ENTERTAINMENT
April 7, 2005
1980s artist at MICA The '80s are back. And Jeff Koons, the superstar artist of that era, speaks at Maryland Institute College of Art's Brown Center at noon Monday. Koons, a former stockbroker, has created art from such ordinary objects as basketballs and a topiary. The Brown Center is at 1301 Mount Royal Ave. The talk will be in Flavey Hall. Call 410-225- 2300 or visit www.mica.edu. Admission is free. Blooming art Stop by the Walters Art Museum this weekend to see fresh flower arrangements inspired by works in the museum's Asian art collection.
NEWS
By Aron Davidowitz and Aron Davidowitz,SUN STAFF | December 6, 2003
What if you could own artwork representing someone's childhood memory? This weekend, at the School 33 Art Center, you could get a chance to do just that. Area artists have contributed drawings, sculptures, photographs and other forms of art depicting their holiday recollections for the Sell Your Childhood Memories exhibit and auction. The art will be offered for sale in a silent auction. The display of works in School 33's second-floor gallery will be complemented by a collection of obsolete electric toys, says curator Gary Kachadourian.
NEWS
January 14, 2003
The Wearable Art Club will hold its first meeting today, at Seminole Sampler, a quilting supply store in Catonsville. Art to wear runs the gamut from clothes to jewelry and purses, crafted or decorated in creative ways. Techniques can include beading, dyeing, patchwork, free-motion embroidery, batik and collage. Joan Fox, co-chairwoman of the club, became interested in wearable art about a year ago. She began by learning quilting, with an eye to making interesting clothes. "I had this idea of using fabric as an artistic medium instead of paint, " she said.
NEWS
By Jean Marie Beall and Jean Marie Beall,SPECIAL TO THE SUN | February 24, 2000
FOR THE SECOND year in a row, Uniontown resident Georgia Groomes has won the prestigious Frances Kahn Award for Wearable Art at the Richmond Craft & Design Show in Richmond, Va. The show was judged by Kenneth R. Trapp, curator-in-charge at Renwick Gallery of the National Museum of American Art in Washington. "It was a pretty nice honor," said Groomes, as she worked at her home studio overlooking farms near Uniontown. "The Richmond show has been going on for 35 years and people [who compete]
FEATURES
By Stephanie Shapiro and Stephanie Shapiro,SUN STAFF | April 10, 1997
Laurie Russell, event coordinator for cardiovascular services at Union Memorial Hospital, is a woman with many interests: Fly fishing, golf, gardening, music, bird watching, art and wearable art.Tomorrow, with the start of Union Memorial's biggest fund raiser, The Rites of Spring (to run through Sunday at the Maryland State Fairgrounds), Russell will preside in her capacity as volunteer extraordinaire at the Second Hand Rose booth, where all kinds of used goodies, from black-tie dresses to bric-a-brac, will be available.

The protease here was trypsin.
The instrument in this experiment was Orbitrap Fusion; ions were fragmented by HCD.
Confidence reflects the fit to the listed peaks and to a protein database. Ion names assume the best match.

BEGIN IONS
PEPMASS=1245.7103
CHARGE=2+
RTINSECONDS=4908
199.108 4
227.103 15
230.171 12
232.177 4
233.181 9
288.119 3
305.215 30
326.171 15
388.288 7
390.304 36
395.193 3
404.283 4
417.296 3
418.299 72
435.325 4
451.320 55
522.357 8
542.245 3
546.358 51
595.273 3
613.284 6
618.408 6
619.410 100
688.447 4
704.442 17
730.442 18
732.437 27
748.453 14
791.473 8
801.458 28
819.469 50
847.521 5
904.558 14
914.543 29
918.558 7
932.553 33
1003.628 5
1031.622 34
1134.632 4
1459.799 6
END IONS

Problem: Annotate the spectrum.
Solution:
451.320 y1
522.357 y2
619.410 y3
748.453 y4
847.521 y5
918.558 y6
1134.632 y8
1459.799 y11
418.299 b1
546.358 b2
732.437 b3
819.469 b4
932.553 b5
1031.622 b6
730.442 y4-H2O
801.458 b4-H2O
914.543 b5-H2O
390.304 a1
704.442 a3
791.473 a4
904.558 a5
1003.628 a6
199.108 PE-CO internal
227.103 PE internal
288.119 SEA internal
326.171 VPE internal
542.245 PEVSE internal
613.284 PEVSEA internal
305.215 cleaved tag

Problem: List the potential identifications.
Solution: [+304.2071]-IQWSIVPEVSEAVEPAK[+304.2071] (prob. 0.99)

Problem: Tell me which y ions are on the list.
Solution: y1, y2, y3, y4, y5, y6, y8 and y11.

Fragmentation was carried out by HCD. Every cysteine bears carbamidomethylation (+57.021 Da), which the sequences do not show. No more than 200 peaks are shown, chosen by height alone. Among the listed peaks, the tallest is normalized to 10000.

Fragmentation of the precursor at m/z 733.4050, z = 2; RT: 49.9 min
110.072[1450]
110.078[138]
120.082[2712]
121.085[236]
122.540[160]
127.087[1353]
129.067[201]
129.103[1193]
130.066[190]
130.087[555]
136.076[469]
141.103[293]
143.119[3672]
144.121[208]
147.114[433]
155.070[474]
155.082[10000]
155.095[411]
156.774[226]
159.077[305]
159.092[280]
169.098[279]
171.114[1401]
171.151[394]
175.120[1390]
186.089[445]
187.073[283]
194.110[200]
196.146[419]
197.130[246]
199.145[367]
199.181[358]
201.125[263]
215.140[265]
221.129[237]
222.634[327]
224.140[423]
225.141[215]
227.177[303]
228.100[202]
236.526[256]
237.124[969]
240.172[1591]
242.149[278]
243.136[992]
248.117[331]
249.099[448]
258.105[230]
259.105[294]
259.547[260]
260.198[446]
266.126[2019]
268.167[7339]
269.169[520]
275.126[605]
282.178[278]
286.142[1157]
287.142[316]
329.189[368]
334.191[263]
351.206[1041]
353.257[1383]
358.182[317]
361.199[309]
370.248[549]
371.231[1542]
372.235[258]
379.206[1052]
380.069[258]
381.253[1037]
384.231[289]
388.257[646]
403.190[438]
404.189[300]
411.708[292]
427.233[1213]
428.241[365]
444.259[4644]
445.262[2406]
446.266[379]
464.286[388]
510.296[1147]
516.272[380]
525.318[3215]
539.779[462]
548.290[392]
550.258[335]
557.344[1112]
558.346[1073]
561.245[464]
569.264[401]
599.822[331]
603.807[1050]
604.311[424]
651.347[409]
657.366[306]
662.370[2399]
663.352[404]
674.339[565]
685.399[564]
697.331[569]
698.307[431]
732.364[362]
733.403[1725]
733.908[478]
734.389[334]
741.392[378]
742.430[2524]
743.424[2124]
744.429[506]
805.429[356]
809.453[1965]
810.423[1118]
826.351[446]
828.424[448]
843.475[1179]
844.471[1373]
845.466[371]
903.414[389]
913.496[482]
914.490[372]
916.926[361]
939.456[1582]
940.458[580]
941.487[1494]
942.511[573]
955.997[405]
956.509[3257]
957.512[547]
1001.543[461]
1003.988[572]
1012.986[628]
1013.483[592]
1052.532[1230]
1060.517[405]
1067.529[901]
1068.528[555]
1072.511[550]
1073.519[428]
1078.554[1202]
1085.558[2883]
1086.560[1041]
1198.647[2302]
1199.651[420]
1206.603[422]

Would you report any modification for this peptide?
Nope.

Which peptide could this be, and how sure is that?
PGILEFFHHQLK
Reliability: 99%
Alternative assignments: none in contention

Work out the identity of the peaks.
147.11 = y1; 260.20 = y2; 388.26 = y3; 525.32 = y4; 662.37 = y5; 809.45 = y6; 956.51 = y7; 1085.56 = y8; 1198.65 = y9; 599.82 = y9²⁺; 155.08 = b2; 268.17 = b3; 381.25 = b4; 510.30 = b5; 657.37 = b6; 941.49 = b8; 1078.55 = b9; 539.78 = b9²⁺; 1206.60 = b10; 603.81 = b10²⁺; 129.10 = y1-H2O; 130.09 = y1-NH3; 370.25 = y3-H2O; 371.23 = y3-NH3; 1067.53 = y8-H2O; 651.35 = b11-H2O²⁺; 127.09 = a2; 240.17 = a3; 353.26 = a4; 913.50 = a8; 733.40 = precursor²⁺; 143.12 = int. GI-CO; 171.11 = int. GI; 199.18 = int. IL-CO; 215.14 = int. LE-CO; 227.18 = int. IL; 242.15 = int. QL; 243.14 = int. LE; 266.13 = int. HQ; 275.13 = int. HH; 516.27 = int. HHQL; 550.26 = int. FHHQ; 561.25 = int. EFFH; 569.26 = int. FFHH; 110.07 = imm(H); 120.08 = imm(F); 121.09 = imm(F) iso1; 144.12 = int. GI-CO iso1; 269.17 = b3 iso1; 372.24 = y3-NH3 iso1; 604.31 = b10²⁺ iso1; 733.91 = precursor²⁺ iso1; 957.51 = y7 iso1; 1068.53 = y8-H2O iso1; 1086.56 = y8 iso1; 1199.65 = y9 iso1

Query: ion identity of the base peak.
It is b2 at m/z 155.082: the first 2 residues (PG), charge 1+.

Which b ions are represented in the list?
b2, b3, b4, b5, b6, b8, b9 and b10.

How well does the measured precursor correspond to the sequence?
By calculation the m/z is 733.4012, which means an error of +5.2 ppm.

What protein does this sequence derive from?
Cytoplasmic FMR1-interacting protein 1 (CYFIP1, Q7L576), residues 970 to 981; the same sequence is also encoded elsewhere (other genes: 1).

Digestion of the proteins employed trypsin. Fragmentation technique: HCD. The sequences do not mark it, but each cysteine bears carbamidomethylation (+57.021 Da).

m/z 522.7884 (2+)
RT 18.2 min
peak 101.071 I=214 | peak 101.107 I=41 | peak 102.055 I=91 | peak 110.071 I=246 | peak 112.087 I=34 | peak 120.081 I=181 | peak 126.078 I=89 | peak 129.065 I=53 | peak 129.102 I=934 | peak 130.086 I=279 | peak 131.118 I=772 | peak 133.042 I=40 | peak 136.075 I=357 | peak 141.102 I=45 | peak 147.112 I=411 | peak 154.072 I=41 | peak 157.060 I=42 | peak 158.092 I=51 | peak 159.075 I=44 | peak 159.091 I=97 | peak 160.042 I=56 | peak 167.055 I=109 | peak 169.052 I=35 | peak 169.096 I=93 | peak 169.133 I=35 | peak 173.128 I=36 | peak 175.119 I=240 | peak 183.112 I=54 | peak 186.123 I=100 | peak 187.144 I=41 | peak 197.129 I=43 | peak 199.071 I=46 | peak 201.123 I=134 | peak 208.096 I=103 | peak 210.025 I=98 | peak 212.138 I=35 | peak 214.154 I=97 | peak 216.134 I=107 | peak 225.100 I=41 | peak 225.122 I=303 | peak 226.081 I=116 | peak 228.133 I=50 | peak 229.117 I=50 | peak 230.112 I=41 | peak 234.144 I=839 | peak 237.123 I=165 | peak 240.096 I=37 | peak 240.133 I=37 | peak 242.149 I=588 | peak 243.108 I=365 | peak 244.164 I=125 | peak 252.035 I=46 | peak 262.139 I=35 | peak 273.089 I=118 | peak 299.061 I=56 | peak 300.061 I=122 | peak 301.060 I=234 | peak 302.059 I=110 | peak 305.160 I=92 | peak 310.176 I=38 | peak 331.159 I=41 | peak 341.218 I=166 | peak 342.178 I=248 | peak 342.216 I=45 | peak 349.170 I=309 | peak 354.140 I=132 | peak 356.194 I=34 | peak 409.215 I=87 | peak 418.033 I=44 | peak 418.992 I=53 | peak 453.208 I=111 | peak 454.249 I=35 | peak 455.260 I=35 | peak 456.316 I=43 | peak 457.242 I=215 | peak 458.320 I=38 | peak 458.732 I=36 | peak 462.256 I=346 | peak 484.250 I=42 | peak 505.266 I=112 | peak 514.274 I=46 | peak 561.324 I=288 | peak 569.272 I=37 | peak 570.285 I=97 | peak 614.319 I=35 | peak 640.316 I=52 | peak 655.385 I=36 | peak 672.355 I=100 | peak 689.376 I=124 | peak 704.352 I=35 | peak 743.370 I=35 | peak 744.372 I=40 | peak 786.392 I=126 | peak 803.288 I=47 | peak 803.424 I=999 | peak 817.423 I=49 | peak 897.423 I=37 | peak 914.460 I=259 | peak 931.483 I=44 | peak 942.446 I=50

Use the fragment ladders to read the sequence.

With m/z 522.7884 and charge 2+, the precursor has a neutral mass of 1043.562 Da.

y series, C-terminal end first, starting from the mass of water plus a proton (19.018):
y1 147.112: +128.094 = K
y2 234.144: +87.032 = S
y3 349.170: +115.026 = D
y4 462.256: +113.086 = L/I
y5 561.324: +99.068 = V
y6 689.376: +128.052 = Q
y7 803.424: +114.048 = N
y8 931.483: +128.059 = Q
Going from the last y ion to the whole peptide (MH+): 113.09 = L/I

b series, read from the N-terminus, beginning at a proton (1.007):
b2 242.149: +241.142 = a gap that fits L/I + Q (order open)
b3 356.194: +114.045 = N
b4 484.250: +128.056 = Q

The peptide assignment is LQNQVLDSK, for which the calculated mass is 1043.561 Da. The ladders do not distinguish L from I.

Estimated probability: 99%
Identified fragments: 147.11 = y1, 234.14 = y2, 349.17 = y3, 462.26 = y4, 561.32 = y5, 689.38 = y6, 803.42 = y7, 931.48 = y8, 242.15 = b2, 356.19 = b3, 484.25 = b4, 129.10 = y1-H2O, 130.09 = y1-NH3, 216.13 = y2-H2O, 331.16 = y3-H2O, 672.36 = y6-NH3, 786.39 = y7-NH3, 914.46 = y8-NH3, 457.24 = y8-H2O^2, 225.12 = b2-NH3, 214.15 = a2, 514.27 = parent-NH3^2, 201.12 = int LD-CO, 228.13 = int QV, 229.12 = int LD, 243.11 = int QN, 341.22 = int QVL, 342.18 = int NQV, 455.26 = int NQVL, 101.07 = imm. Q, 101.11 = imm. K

FEATURES
By Vida Roberts and Vida Roberts,Staff Writer | February 25, 1993
For the first time in many a moon, the worlds of fashion and the crafts are in convergence. Designers and manufacturers are having a virtual love-in with the trappings of the hippie generation.That hand-made look, so current now, was always the defining spirit of the ACC Craft Fair, which opens at the Convention Center tomorrow. The annual show, a major draw in Baltimore for 17 years, brings together 600 of the nation's best crafts artists working in furniture, quilts, ceramics, glass, toys, jewelry, clothes.
NEWS
By Jean Marie Beall and Jean Marie Beall,SPECIAL TO THE SUN | February 24, 2000
FOR THE SECOND year in a row, Uniontown resident Georgia Groomes has won the prestigious Frances Kahn Award for Wearable Art at the Richmond Craft & Design Show in Richmond, Va. The show was judged by Kenneth R. Trapp, curator-in-charge at Renwick Gallery of the National Museum of American Art in Washington. "It was a pretty nice honor," said Groomes, as she worked at her home studio overlooking farms near Uniontown. "The Richmond show has been going on for 35 years and people [who compete]
NEWS
By NATALIE HARVEY | December 15, 1992
Students at Waterloo Elementary and Phelps Luck schools in Long Reach village have the opportunity to learn "the way things are put together" in the extracurricular Hands-On-Science (HOS) program "Connections".For the past five years the nonprofit program has been offered under the direction of area coordinator, Chris Teagarden. Begun in Montgomery County in 1980, HOS is an after-school recreational science program sponsored by the PTA.The program is supported by the National Science Foundation nationally and offered in 70 locations.
NEWS
By NATALIE HARVEY | December 15, 1992
Students at Waterloo Elementary and Phelps Luck schools in Long Reach village have the opportunity to learn "the way things are put together" in the extracurricular Hands-On-Science (HOS) program "Connections".For the past five years the nonprofit program has been offered under the direction of area coordinator, Chris Teagarden. Begun in Montgomery County in 1980, HOS is an after-school recreational science program sponsored by the PTA.The program is supported by the National Science Foundation nationally and offered in 70 locations.
FEATURES
By Catherine Cook | July 28, 1991
To beat the growing problem of cookie-cutter fashions in a mass-market world, many women are rediscovering the appeal of wearable art. These silk-screened designs by Cristina Ffrench of California feature a colorful medley of patterns that varies with each garment.